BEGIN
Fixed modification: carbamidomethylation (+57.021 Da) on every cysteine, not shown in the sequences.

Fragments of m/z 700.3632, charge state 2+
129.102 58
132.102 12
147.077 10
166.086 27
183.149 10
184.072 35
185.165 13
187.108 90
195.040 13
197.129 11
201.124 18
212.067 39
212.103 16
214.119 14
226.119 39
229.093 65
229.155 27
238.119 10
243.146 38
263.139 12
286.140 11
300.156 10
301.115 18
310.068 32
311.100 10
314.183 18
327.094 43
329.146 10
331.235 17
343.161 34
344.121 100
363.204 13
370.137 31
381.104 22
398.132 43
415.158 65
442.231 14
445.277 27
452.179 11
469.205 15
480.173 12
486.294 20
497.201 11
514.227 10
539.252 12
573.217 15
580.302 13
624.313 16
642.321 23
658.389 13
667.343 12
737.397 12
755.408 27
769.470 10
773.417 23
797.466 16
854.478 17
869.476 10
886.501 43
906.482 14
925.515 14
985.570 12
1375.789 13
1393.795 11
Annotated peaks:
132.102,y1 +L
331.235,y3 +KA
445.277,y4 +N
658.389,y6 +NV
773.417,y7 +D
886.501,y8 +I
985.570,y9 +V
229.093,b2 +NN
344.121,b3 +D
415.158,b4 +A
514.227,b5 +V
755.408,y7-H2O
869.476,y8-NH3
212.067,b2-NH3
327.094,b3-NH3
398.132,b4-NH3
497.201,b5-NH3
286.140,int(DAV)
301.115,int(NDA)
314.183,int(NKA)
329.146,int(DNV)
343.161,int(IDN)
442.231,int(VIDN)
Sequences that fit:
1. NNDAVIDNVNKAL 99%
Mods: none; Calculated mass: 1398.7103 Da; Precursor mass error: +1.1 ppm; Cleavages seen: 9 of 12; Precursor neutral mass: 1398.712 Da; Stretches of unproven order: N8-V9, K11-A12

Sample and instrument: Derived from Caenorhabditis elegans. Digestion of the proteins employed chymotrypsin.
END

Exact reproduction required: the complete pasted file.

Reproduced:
Fixed modification: carbamidomethylation (+57.021 Da) on every cysteine, not shown in the sequences.

Fragments of m/z 700.3632, charge state 2+
129.102 58
132.102 12
147.077 10
166.086 27
183.149 10
184.072 35
185.165 13
187.108 90
195.040 13
197.129 11
201.124 18
212.067 39
212.103 16
214.119 14
226.119 39
229.093 65
229.155 27
238.119 10
243.146 38
263.139 12
286.140 11
300.156 10
301.115 18
310.068 32
311.100 10
314.183 18
327.094 43
329.146 10
331.235 17
343.161 34
344.121 100
363.204 13
370.137 31
381.104 22
398.132 43
415.158 65
442.231 14
445.277 27
452.179 11
469.205 15
480.173 12
486.294 20
497.201 11
514.227 10
539.252 12
573.217 15
580.302 13
624.313 16
642.321 23
658.389 13
667.343 12
737.397 12
755.408 27
769.470 10
773.417 23
797.466 16
854.478 17
869.476 10
886.501 43
906.482 14
925.515 14
985.570 12
1375.789 13
1393.795 11
Annotated peaks:
132.102,y1 +L
331.235,y3 +KA
445.277,y4 +N
658.389,y6 +NV
773.417,y7 +D
886.501,y8 +I
985.570,y9 +V
229.093,b2 +NN
344.121,b3 +D
415.158,b4 +A
514.227,b5 +V
755.408,y7-H2O
869.476,y8-NH3
212.067,b2-NH3
327.094,b3-NH3
398.132,b4-NH3
497.201,b5-NH3
286.140,int(DAV)
301.115,int(NDA)
314.183,int(NKA)
329.146,int(DNV)
343.161,int(IDN)
442.231,int(VIDN)
Sequences that fit:
1. NNDAVIDNVNKAL 99%
Mods: none; Calculated mass: 1398.7103 Da; Precursor mass error: +1.1 ppm; Cleavages seen: 9 of 12; Precursor neutral mass: 1398.712 Da; Stretches of unproven order: N8-V9, K11-A12

Sample and instrument: Derived from Caenorhabditis elegans. Digestion of the proteins employed chymotrypsin.